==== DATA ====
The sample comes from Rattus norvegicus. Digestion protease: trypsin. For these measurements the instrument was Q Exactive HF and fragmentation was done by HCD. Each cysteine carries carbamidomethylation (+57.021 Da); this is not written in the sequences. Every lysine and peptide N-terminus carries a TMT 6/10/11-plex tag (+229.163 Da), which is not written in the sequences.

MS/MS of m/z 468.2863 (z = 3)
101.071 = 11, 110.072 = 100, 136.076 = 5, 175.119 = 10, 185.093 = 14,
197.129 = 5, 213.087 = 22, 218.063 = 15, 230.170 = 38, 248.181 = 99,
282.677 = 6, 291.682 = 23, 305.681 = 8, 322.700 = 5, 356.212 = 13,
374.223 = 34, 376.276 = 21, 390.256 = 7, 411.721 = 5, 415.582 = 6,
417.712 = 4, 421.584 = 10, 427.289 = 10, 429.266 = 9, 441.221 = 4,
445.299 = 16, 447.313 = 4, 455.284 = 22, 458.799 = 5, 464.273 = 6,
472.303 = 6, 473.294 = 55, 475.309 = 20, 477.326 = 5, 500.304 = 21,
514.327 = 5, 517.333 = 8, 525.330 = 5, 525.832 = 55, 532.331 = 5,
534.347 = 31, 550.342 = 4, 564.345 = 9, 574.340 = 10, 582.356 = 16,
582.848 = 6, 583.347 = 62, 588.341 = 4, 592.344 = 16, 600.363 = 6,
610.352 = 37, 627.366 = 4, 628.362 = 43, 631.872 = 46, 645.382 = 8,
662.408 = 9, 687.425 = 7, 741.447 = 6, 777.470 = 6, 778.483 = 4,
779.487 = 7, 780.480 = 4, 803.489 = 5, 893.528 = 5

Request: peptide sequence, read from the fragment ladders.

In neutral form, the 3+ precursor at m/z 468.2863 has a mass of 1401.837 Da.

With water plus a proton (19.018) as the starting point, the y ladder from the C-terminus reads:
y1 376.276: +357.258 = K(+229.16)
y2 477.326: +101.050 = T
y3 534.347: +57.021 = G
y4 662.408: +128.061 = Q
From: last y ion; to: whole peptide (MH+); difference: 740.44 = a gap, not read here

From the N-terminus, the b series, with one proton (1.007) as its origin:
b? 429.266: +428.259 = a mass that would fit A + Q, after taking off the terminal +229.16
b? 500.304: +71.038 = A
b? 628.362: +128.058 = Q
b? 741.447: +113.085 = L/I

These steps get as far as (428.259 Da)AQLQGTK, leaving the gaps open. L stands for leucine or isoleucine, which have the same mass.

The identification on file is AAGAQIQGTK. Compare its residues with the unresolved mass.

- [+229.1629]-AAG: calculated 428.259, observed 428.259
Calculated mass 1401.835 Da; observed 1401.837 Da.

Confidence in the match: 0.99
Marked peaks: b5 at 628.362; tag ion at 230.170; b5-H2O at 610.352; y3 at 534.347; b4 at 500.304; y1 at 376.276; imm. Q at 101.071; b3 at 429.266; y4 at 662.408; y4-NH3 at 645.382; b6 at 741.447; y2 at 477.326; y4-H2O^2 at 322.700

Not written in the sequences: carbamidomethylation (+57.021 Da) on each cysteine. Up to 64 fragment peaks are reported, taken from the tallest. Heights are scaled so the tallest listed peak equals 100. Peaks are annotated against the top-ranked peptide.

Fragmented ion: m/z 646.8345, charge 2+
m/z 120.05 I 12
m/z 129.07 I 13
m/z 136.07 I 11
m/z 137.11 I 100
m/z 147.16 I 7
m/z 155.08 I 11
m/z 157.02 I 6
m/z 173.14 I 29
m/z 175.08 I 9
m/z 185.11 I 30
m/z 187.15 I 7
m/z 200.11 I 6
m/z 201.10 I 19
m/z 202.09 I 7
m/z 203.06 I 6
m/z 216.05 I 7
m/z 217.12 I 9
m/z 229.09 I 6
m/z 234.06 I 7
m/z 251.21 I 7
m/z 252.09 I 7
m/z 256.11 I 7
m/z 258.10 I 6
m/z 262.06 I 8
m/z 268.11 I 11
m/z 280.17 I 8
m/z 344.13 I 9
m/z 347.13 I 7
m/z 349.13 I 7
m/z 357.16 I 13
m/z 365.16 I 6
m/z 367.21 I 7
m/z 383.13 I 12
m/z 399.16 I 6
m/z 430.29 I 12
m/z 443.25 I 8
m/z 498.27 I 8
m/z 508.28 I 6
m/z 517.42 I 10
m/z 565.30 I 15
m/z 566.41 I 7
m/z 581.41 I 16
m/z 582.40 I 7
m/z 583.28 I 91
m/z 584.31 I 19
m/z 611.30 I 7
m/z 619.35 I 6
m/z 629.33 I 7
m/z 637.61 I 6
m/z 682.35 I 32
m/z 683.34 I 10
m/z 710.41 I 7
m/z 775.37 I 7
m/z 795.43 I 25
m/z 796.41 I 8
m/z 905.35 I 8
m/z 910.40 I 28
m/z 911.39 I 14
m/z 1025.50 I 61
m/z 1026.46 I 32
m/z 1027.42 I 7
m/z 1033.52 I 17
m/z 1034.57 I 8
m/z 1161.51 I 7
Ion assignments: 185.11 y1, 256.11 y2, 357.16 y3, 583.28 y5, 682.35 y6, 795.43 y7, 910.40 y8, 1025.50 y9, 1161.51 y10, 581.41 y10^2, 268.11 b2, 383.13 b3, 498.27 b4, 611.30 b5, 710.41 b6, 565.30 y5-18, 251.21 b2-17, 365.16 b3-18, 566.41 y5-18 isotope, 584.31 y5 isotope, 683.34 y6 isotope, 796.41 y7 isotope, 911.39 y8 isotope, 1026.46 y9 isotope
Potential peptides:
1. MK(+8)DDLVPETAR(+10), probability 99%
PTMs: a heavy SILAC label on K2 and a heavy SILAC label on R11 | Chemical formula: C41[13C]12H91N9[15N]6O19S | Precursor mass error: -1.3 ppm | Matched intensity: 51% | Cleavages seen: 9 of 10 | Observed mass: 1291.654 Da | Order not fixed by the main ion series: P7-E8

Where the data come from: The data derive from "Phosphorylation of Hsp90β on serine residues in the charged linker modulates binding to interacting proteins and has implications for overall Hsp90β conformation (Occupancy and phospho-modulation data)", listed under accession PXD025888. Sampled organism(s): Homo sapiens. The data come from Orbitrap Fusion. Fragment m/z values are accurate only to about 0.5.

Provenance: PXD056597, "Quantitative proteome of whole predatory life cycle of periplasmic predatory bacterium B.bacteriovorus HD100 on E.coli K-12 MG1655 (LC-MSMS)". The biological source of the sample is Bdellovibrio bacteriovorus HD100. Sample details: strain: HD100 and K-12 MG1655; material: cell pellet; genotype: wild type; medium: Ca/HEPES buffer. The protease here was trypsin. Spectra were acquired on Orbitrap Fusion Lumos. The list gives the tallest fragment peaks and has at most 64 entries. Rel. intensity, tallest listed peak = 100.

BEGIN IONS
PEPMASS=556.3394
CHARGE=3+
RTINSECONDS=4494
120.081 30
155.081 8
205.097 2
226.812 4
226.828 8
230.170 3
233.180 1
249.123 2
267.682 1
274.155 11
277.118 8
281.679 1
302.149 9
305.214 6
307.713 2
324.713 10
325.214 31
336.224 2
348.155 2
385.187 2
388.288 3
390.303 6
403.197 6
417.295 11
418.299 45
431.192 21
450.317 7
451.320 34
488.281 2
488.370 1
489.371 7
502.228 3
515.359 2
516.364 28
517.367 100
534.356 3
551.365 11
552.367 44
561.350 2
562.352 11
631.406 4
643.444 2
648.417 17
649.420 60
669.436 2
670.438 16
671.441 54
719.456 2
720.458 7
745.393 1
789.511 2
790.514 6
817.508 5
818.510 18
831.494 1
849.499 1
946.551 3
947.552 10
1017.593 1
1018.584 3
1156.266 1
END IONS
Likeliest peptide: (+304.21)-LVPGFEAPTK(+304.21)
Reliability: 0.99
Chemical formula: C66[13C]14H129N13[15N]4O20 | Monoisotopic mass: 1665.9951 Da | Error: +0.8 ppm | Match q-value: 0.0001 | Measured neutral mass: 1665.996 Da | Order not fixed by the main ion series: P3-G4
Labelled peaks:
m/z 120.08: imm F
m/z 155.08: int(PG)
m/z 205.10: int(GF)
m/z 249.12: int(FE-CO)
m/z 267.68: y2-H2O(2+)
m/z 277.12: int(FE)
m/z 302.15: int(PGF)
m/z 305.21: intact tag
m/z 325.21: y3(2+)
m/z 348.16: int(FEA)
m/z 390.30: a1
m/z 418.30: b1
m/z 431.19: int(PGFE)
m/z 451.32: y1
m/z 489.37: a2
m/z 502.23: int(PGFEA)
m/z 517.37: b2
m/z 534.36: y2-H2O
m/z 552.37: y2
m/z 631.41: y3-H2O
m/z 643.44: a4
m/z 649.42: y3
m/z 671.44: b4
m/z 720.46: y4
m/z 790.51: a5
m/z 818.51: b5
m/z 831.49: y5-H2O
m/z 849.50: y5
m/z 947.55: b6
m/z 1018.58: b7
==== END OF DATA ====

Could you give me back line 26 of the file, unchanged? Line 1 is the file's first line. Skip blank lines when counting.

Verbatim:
b? 500.304: +71.038 = A